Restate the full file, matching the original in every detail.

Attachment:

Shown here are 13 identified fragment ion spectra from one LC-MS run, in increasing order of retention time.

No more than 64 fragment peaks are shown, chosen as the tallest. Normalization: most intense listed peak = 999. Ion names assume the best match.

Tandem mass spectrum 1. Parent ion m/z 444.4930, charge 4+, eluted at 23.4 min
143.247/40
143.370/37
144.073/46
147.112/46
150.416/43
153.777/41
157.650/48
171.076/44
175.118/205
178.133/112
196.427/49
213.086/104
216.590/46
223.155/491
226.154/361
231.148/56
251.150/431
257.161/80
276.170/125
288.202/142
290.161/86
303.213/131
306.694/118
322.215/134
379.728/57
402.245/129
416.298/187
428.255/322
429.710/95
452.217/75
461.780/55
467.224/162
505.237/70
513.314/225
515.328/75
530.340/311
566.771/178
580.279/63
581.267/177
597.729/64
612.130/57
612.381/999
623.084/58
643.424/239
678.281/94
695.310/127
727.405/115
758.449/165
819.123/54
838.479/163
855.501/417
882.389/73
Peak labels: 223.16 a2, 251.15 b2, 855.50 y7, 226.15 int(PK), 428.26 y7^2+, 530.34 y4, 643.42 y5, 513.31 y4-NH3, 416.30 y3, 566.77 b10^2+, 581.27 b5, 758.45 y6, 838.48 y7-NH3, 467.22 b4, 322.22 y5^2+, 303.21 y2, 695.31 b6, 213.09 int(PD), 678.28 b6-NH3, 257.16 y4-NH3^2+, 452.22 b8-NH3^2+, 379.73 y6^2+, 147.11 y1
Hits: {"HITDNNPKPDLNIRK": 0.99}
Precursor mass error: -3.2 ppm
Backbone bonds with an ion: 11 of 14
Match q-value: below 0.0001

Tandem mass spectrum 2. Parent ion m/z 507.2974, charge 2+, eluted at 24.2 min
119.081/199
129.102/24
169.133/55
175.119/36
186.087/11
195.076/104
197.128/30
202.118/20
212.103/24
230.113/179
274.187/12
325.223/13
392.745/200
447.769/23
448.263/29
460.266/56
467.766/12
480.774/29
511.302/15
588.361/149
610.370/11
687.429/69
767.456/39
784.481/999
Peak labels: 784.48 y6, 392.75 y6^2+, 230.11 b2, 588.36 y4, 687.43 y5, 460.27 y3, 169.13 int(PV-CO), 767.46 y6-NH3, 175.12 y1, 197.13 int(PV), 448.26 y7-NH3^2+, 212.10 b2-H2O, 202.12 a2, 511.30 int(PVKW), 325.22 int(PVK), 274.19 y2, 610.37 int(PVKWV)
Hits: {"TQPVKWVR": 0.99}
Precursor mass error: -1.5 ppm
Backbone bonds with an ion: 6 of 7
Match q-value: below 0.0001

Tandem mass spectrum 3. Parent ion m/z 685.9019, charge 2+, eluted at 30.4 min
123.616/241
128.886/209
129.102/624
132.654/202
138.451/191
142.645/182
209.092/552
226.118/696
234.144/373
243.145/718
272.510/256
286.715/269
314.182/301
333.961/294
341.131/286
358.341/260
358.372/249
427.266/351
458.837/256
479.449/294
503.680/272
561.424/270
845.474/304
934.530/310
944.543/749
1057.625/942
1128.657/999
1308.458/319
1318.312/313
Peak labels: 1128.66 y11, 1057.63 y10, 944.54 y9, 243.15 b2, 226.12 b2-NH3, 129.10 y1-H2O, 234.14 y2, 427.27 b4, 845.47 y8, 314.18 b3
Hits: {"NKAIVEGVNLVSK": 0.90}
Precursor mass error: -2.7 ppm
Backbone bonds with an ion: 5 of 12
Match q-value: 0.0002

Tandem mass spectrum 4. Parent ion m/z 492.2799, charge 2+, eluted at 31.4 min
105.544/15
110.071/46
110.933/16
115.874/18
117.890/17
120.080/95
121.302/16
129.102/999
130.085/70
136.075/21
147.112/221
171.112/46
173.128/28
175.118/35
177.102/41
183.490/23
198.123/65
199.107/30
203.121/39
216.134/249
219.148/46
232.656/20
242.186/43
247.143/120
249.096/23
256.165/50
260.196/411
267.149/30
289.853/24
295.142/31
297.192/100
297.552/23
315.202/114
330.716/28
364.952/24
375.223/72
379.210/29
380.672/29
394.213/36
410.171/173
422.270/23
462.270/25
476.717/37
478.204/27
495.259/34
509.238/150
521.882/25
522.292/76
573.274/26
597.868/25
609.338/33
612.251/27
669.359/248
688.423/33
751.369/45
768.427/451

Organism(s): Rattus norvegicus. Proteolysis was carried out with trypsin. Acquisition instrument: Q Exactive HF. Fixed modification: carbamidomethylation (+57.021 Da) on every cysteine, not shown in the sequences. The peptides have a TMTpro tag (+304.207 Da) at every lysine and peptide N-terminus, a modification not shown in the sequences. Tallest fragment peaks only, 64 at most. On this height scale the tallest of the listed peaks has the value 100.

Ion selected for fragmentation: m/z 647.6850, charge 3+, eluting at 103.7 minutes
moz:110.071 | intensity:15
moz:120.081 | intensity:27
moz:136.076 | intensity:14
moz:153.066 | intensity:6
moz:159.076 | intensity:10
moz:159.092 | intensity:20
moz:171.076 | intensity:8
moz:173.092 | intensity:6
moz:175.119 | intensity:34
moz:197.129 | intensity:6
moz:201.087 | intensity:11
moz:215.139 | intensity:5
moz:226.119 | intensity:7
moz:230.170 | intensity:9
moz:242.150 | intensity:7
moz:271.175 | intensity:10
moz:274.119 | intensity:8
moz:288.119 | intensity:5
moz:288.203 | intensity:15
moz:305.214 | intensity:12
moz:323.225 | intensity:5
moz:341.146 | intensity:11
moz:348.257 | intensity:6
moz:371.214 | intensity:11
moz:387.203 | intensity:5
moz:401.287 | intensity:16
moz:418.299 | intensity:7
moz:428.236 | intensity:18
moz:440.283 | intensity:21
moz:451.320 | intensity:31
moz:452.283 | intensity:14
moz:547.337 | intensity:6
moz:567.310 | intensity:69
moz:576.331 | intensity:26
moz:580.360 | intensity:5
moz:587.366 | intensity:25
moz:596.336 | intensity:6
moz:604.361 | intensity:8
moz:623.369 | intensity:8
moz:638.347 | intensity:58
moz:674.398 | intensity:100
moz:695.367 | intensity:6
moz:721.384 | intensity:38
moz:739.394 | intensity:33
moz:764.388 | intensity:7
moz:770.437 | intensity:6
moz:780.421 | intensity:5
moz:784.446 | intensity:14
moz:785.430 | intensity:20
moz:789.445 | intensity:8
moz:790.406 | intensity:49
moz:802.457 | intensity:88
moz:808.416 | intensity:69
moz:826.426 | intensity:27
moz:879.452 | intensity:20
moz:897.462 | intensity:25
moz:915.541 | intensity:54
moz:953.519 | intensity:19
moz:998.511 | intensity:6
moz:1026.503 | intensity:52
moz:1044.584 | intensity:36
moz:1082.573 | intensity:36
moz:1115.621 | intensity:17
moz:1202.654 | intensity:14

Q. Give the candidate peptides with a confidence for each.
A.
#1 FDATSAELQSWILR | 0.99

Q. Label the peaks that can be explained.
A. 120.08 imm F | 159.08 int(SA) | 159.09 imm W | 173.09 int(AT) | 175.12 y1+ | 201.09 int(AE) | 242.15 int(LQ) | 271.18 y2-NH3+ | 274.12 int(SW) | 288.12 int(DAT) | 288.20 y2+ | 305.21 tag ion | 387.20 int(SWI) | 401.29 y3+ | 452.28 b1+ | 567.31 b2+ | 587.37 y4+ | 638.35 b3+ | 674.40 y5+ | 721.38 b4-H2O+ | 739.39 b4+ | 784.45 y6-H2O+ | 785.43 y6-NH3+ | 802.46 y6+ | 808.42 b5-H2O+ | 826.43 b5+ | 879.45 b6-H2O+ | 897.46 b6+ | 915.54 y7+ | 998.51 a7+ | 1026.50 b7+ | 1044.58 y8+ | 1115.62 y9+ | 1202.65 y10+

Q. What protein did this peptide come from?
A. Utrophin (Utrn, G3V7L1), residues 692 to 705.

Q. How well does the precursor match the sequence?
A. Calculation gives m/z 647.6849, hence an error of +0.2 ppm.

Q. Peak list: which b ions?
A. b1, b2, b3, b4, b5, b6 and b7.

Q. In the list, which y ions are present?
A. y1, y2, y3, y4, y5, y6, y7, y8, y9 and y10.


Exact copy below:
Shown here are 13 identified fragment ion spectra from one LC-MS run, in increasing order of retention time.

No more than 64 fragment peaks are shown, chosen as the tallest. Normalization: most intense listed peak = 999. Ion names assume the best match.

Tandem mass spectrum 1. Parent ion m/z 444.4930, charge 4+, eluted at 23.4 min
143.247/40
143.370/37
144.073/46
147.112/46
150.416/43
153.777/41
157.650/48
171.076/44
175.118/205
178.133/112
196.427/49
213.086/104
216.590/46
223.155/491
226.154/361
231.148/56
251.150/431
257.161/80
276.170/125
288.202/142
290.161/86
303.213/131
306.694/118
322.215/134
379.728/57
402.245/129
416.298/187
428.255/322
429.710/95
452.217/75
461.780/55
467.224/162
505.237/70
513.314/225
515.328/75
530.340/311
566.771/178
580.279/63
581.267/177
597.729/64
612.130/57
612.381/999
623.084/58
643.424/239
678.281/94
695.310/127
727.405/115
758.449/165
819.123/54
838.479/163
855.501/417
882.389/73
Peak labels: 223.16 a2, 251.15 b2, 855.50 y7, 226.15 int(PK), 428.26 y7^2+, 530.34 y4, 643.42 y5, 513.31 y4-NH3, 416.30 y3, 566.77 b10^2+, 581.27 b5, 758.45 y6, 838.48 y7-NH3, 467.22 b4, 322.22 y5^2+, 303.21 y2, 695.31 b6, 213.09 int(PD), 678.28 b6-NH3, 257.16 y4-NH3^2+, 452.22 b8-NH3^2+, 379.73 y6^2+, 147.11 y1
Hits: {"HITDNNPKPDLNIRK": 0.99}
Precursor mass error: -3.2 ppm
Backbone bonds with an ion: 11 of 14
Match q-value: below 0.0001

Tandem mass spectrum 2. Parent ion m/z 507.2974, charge 2+, eluted at 24.2 min
119.081/199
129.102/24
169.133/55
175.119/36
186.087/11
195.076/104
197.128/30
202.118/20
212.103/24
230.113/179
274.187/12
325.223/13
392.745/200
447.769/23
448.263/29
460.266/56
467.766/12
480.774/29
511.302/15
588.361/149
610.370/11
687.429/69
767.456/39
784.481/999
Peak labels: 784.48 y6, 392.75 y6^2+, 230.11 b2, 588.36 y4, 687.43 y5, 460.27 y3, 169.13 int(PV-CO), 767.46 y6-NH3, 175.12 y1, 197.13 int(PV), 448.26 y7-NH3^2+, 212.10 b2-H2O, 202.12 a2, 511.30 int(PVKW), 325.22 int(PVK), 274.19 y2, 610.37 int(PVKWV)
Hits: {"TQPVKWVR": 0.99}
Precursor mass error: -1.5 ppm
Backbone bonds with an ion: 6 of 7
Match q-value: below 0.0001

Tandem mass spectrum 3. Parent ion m/z 685.9019, charge 2+, eluted at 30.4 min
123.616/241
128.886/209
129.102/624
132.654/202
138.451/191
142.645/182
209.092/552
226.118/696
234.144/373
243.145/718
272.510/256
286.715/269
314.182/301
333.961/294
341.131/286
358.341/260
358.372/249
427.266/351
458.837/256
479.449/294
503.680/272
561.424/270
845.474/304
934.530/310
944.543/749
1057.625/942
1128.657/999
1308.458/319
1318.312/313
Peak labels: 1128.66 y11, 1057.63 y10, 944.54 y9, 243.15 b2, 226.12 b2-NH3, 129.10 y1-H2O, 234.14 y2, 427.27 b4, 845.47 y8, 314.18 b3
Hits: {"NKAIVEGVNLVSK": 0.90}
Precursor mass error: -2.7 ppm
Backbone bonds with an ion: 5 of 12
Match q-value: 0.0002

Tandem mass spectrum 4. Parent ion m/z 492.2799, charge 2+, eluted at 31.4 min
105.544/15
110.071/46
110.933/16
115.874/18
117.890/17
120.080/95
121.302/16
129.102/999
130.085/70
136.075/21
147.112/221
171.112/46
173.128/28
175.118/35
177.102/41
183.490/23
198.123/65
199.107/30
203.121/39
216.134/249
219.148/46
232.656/20
242.186/43
247.143/120
249.096/23
256.165/50
260.196/411
267.149/30
289.853/24
295.142/31
297.192/100
297.552/23
315.202/114
330.716/28
364.952/24
375.223/72
379.210/29
380.672/29
394.213/36
410.171/173
422.270/23
462.270/25
476.717/37
478.204/27
495.259/34
509.238/150
521.882/25
522.292/76
573.274/26
597.868/25
609.338/33
612.251/27
669.359/248
688.423/33
751.369/45
768.427/451

Organism(s): Rattus norvegicus. Proteolysis was carried out with trypsin. Acquisition instrument: Q Exactive HF. Fixed modification: carbamidomethylation (+57.021 Da) on every cysteine, not shown in the sequences. The peptides have a TMTpro tag (+304.207 Da) at every lysine and peptide N-terminus, a modification not shown in the sequences. Tallest fragment peaks only, 64 at most. On this height scale the tallest of the listed peaks has the value 100.

Ion selected for fragmentation: m/z 647.6850, charge 3+, eluting at 103.7 minutes
moz:110.071 | intensity:15
moz:120.081 | intensity:27
moz:136.076 | intensity:14
moz:153.066 | intensity:6
moz:159.076 | intensity:10
moz:159.092 | intensity:20
moz:171.076 | intensity:8
moz:173.092 | intensity:6
moz:175.119 | intensity:34
moz:197.129 | intensity:6
moz:201.087 | intensity:11
moz:215.139 | intensity:5
moz:226.119 | intensity:7
moz:230.170 | intensity:9
moz:242.150 | intensity:7
moz:271.175 | intensity:10
moz:274.119 | intensity:8
moz:288.119 | intensity:5
moz:288.203 | intensity:15
moz:305.214 | intensity:12
moz:323.225 | intensity:5
moz:341.146 | intensity:11
moz:348.257 | intensity:6
moz:371.214 | intensity:11
moz:387.203 | intensity:5
moz:401.287 | intensity:16
moz:418.299 | intensity:7
moz:428.236 | intensity:18
moz:440.283 | intensity:21
moz:451.320 | intensity:31
moz:452.283 | intensity:14
moz:547.337 | intensity:6
moz:567.310 | intensity:69
moz:576.331 | intensity:26
moz:580.360 | intensity:5
moz:587.366 | intensity:25
moz:596.336 | intensity:6
moz:604.361 | intensity:8
moz:623.369 | intensity:8
moz:638.347 | intensity:58
moz:674.398 | intensity:100
moz:695.367 | intensity:6
moz:721.384 | intensity:38
moz:739.394 | intensity:33
moz:764.388 | intensity:7
moz:770.437 | intensity:6
moz:780.421 | intensity:5
moz:784.446 | intensity:14
moz:785.430 | intensity:20
moz:789.445 | intensity:8
moz:790.406 | intensity:49
moz:802.457 | intensity:88
moz:808.416 | intensity:69
moz:826.426 | intensity:27
moz:879.452 | intensity:20
moz:897.462 | intensity:25
moz:915.541 | intensity:54
moz:953.519 | intensity:19
moz:998.511 | intensity:6
moz:1026.503 | intensity:52
moz:1044.584 | intensity:36
moz:1082.573 | intensity:36
moz:1115.621 | intensity:17
moz:1202.654 | intensity:14

Q. Give the candidate peptides with a confidence for each.
A.
#1 FDATSAELQSWILR | 0.99

Q. Label the peaks that can be explained.
A. 120.08 imm F | 159.08 int(SA) | 159.09 imm W | 173.09 int(AT) | 175.12 y1+ | 201.09 int(AE) | 242.15 int(LQ) | 271.18 y2-NH3+ | 274.12 int(SW) | 288.12 int(DAT) | 288.20 y2+ | 305.21 tag ion | 387.20 int(SWI) | 401.29 y3+ | 452.28 b1+ | 567.31 b2+ | 587.37 y4+ | 638.35 b3+ | 674.40 y5+ | 721.38 b4-H2O+ | 739.39 b4+ | 784.45 y6-H2O+ | 785.43 y6-NH3+ | 802.46 y6+ | 808.42 b5-H2O+ | 826.43 b5+ | 879.45 b6-H2O+ | 897.46 b6+ | 915.54 y7+ | 998.51 a7+ | 1026.50 b7+ | 1044.58 y8+ | 1115.62 y9+ | 1202.65 y10+

Q. What protein did this peptide come from?
A. Utrophin (Utrn, G3V7L1), residues 692 to 705.

Q. How well does the precursor match the sequence?
A. Calculation gives m/z 647.6849, hence an error of +0.2 ppm.

Q. Peak list: which b ions?
A. b1, b2, b3, b4, b5, b6 and b7.

Q. In the list, which y ions are present?
A. y1, y2, y3, y4, y5, y6, y7, y8, y9 and y10.